Just a google search find 6202 casinos and others include 159 in Canada, at http://www.casinocity.com/casinos/

How many of them have attracted many tourists?

Yes, there are a lot of Casinos in Canada. Yes, it does reduce the chance that a tourist interested in gambling will go to one person's down (as opposed to another). That doesn't mean the benefits of having a casino are eliminated, just reduced.

It does lead to an issue of diminishing returns, as the more casinos there are the less traffic they'll get due to their "uniqueness". But if you're neighboring town has a casino you're still better off to build one yourself rather than see your townsfolk drive out of the city to do their gambling.

How many of them become Las Vegas? Actually LAs Vegas has its own problem:

Bad economy affected Las Vegas has clearly proved that money is not bring by casino, money is only spent in casino.

Uhhh... no, that doesn't prove anything of the sort.

Yes, the economy of Las Vegas is suffering. That doesn't mean gambling is the cause of their problems. The economy is suffering in a lot of different cities as a result of the general economic downturn.

Just out of curiosity, how exactly do you think the casino workers (the waitresses, blackjack dealers, and the like) get paid? And where do you think they spend their earnings?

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Casinos redistribute wealth from the stupid to the less stupid. Stupid people are not good at hanging on to their money, so I don't really see how things will change.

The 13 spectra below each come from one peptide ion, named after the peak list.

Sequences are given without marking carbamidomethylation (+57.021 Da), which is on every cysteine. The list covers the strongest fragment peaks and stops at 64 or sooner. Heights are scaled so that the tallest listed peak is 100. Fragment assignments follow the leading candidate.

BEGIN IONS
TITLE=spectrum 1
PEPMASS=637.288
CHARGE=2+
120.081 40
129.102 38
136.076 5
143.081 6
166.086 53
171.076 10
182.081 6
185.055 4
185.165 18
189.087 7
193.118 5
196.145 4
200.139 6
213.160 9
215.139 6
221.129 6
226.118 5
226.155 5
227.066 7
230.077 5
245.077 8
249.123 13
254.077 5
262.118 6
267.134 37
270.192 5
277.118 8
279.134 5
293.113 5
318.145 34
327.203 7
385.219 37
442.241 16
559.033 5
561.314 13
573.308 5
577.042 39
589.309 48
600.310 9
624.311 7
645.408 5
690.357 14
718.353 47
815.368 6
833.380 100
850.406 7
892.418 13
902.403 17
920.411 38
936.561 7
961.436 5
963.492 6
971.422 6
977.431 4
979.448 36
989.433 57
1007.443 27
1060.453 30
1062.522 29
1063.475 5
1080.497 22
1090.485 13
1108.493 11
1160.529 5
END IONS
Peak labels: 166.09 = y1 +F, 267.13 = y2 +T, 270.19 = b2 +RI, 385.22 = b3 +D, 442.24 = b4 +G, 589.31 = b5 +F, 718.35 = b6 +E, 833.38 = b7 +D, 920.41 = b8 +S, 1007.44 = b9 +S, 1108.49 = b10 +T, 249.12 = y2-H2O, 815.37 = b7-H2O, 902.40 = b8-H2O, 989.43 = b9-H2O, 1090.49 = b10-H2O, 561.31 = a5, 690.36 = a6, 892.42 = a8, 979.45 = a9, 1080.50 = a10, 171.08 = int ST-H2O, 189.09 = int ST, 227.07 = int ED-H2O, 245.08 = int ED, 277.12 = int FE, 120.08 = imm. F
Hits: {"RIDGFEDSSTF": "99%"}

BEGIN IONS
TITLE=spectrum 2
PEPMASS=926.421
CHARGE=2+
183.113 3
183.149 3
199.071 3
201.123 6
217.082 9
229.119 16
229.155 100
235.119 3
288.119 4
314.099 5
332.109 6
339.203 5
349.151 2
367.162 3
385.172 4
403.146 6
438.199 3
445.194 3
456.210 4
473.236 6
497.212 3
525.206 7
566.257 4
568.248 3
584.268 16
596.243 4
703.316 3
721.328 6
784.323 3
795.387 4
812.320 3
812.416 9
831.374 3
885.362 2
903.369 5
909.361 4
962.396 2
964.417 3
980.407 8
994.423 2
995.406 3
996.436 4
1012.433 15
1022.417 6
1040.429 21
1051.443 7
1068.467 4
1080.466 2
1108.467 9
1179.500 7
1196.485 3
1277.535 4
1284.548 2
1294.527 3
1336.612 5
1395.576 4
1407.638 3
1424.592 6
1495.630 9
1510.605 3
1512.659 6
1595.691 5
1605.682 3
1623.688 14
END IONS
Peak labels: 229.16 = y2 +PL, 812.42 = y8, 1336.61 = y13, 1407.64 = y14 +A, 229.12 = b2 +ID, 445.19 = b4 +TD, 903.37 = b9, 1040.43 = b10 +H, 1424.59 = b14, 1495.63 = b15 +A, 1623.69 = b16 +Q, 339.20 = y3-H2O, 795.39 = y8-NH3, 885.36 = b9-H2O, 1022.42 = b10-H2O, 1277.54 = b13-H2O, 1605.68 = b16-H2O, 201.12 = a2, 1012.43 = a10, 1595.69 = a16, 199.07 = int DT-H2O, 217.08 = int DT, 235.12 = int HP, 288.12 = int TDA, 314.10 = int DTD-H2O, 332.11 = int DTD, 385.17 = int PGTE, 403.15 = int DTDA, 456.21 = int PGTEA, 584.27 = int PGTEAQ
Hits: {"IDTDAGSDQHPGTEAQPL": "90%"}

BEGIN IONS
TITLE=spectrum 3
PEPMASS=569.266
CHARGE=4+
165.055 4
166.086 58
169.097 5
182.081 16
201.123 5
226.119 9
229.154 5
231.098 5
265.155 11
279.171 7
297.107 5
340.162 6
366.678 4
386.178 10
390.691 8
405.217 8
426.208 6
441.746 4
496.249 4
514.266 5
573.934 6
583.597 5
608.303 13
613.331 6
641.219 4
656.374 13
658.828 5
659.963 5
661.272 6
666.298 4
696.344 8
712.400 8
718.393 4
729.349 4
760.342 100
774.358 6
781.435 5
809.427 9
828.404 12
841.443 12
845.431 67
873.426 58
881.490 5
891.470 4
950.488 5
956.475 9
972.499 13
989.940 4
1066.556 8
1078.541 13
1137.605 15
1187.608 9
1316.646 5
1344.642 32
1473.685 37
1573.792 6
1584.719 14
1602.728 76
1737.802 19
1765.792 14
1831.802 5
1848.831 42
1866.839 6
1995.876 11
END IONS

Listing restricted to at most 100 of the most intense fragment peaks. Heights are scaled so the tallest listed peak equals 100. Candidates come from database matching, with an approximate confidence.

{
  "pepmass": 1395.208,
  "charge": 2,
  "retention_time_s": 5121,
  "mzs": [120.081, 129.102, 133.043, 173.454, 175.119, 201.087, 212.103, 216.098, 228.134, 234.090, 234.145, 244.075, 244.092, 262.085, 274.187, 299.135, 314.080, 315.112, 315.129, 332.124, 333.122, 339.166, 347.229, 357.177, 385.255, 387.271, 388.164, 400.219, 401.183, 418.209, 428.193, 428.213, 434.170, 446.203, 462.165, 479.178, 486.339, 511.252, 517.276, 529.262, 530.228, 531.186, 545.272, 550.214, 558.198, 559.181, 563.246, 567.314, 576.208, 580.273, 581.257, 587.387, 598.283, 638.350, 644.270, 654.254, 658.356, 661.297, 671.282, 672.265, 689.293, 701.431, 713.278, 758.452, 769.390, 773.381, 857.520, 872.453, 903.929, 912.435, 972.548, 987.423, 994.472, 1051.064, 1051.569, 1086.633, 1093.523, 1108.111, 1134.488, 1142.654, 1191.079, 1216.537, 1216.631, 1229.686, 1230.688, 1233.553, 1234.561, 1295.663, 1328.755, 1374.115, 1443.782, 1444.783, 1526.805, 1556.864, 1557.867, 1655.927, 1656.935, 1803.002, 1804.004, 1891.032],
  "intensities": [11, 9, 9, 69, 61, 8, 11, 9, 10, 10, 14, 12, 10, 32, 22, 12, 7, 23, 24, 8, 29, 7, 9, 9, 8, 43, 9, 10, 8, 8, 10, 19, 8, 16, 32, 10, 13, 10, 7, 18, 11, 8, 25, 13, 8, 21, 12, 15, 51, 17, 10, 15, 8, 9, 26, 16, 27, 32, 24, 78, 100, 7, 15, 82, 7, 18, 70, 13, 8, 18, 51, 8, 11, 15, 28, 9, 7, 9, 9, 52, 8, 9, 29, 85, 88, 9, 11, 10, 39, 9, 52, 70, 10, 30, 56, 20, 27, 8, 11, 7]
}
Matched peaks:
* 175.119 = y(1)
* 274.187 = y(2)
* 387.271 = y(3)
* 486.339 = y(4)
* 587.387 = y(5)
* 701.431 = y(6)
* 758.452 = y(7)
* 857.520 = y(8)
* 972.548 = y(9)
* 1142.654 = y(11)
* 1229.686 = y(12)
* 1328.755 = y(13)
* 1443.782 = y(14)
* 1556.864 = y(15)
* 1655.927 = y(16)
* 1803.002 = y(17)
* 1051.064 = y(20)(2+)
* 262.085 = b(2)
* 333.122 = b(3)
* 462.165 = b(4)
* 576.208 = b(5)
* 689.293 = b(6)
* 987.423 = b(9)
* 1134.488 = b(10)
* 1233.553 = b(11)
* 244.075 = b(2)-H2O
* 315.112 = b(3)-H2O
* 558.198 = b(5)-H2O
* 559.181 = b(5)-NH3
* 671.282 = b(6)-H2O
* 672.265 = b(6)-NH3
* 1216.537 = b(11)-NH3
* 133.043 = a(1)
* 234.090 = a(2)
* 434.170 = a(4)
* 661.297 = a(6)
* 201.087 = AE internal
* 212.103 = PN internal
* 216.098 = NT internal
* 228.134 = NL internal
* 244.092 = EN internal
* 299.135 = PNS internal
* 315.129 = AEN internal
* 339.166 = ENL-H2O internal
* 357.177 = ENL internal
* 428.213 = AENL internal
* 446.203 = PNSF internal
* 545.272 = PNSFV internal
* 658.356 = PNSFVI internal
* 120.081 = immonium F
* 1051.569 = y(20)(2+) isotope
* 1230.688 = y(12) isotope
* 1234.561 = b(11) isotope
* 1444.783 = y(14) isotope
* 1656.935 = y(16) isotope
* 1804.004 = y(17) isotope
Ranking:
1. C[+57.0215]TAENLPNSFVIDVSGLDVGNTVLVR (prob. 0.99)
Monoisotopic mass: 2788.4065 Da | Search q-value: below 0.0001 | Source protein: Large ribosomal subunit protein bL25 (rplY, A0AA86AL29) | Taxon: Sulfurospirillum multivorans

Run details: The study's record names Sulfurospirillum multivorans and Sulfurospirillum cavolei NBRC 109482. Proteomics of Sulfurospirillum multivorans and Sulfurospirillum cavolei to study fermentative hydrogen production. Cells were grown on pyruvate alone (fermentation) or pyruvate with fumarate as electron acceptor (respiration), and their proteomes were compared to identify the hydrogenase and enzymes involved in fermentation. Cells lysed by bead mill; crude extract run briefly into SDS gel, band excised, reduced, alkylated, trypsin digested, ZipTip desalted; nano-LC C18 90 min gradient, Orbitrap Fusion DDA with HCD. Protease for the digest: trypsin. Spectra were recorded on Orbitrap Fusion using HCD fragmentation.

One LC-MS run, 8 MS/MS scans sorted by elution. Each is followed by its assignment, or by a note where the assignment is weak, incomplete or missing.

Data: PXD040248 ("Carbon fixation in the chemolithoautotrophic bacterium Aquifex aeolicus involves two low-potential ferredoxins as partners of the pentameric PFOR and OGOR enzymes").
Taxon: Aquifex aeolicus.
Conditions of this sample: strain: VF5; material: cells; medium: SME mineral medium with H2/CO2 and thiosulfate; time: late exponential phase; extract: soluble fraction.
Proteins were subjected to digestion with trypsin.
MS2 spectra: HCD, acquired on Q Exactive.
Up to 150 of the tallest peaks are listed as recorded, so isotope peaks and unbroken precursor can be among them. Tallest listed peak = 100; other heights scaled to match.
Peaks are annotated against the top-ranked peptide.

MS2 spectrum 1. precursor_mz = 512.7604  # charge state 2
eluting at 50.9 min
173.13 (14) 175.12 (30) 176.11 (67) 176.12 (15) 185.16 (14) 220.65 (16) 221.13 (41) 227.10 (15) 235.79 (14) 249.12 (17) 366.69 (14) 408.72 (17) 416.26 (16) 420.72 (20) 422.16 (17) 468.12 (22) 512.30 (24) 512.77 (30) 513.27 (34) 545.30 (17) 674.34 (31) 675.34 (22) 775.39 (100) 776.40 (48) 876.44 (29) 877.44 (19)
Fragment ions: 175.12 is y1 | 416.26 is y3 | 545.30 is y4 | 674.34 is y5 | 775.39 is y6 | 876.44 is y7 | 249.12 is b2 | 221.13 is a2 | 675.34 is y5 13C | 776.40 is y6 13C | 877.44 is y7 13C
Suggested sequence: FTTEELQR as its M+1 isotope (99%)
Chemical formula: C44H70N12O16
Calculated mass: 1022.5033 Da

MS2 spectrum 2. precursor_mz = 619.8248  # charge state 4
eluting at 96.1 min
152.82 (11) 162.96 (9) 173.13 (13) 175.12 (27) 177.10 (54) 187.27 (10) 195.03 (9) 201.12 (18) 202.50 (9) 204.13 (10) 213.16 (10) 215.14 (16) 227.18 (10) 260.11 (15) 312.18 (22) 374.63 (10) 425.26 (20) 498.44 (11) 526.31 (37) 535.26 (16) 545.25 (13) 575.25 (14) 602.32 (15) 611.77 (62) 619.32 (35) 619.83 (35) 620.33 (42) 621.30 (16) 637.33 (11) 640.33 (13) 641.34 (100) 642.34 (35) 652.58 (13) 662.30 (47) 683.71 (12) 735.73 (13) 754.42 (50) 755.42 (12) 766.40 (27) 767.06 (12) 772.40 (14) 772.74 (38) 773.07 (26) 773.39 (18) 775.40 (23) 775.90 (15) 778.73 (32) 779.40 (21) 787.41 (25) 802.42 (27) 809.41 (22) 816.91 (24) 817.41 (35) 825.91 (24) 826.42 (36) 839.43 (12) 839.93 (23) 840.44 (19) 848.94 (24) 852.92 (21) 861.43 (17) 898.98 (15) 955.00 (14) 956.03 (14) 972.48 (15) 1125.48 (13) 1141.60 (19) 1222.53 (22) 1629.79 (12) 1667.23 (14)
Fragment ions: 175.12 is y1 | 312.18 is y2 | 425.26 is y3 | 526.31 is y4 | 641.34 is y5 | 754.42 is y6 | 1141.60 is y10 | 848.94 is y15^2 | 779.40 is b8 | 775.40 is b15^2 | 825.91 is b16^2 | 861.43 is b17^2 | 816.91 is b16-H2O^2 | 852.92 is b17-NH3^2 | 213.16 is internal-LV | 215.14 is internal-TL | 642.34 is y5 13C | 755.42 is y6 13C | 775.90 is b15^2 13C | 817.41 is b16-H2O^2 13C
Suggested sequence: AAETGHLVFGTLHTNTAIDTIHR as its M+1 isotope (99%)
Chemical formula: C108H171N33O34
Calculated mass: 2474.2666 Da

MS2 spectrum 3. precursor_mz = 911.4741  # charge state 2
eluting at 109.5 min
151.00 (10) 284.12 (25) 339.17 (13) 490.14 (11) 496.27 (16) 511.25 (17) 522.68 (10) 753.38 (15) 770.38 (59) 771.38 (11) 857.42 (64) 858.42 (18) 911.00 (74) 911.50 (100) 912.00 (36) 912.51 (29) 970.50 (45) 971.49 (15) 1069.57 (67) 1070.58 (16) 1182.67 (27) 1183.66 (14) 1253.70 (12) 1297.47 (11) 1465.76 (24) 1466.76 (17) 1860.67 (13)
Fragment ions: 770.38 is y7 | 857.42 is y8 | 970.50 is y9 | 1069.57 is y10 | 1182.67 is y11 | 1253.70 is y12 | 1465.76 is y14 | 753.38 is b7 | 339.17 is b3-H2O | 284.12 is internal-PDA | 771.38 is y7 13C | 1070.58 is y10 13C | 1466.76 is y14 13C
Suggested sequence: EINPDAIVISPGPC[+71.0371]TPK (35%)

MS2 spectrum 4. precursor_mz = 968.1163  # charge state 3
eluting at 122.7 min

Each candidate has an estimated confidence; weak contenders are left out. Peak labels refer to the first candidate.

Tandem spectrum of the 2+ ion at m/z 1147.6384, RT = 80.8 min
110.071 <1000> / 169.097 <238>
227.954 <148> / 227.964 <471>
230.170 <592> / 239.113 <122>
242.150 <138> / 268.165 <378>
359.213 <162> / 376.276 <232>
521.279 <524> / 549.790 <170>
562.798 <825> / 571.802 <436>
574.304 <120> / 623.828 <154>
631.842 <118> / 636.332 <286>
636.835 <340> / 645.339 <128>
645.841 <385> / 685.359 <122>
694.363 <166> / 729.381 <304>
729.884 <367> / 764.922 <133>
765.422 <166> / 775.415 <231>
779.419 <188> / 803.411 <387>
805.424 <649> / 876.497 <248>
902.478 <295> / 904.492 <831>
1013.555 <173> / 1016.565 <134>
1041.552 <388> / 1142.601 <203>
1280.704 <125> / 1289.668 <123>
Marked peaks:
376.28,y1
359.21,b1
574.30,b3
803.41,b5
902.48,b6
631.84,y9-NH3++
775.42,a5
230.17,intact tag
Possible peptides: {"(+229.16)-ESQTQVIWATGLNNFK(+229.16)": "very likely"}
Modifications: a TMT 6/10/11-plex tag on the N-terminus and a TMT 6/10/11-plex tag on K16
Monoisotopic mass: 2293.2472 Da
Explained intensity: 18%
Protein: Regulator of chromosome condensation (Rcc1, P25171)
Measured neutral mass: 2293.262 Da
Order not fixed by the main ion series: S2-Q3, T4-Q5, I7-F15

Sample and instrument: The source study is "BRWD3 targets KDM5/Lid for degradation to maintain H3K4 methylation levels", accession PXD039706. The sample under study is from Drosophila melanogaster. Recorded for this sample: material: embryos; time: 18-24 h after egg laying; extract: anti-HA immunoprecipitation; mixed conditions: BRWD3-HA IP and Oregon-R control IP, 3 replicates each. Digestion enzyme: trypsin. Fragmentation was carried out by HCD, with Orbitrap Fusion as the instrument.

Ummm... as has been pointed out in the thread... some "stupid" people are willing to travel to engage in their stupidity. As such, you're city is better off to be the destination for those people rather than the source. Let them come and loose their money in your town... the people who work in that casino can use their paychecks to support your local economy.

Secondly, automatically labeling everyone who uses a casino as "stupid" is a rather broad (and unfair) brush. Some will go overboard, but there are many people who are quite reasonable with their gambling... they see going to spend $20 at a casino as an interesting way to pass some time, not because they expect to strike it big but because it produces a relatively small thrill.

I've been at a casino perhaps a dozen times in my life. I typically start with $20, and I never dip into my "winnings". After an hour or 2 I come out with between $10 and $30.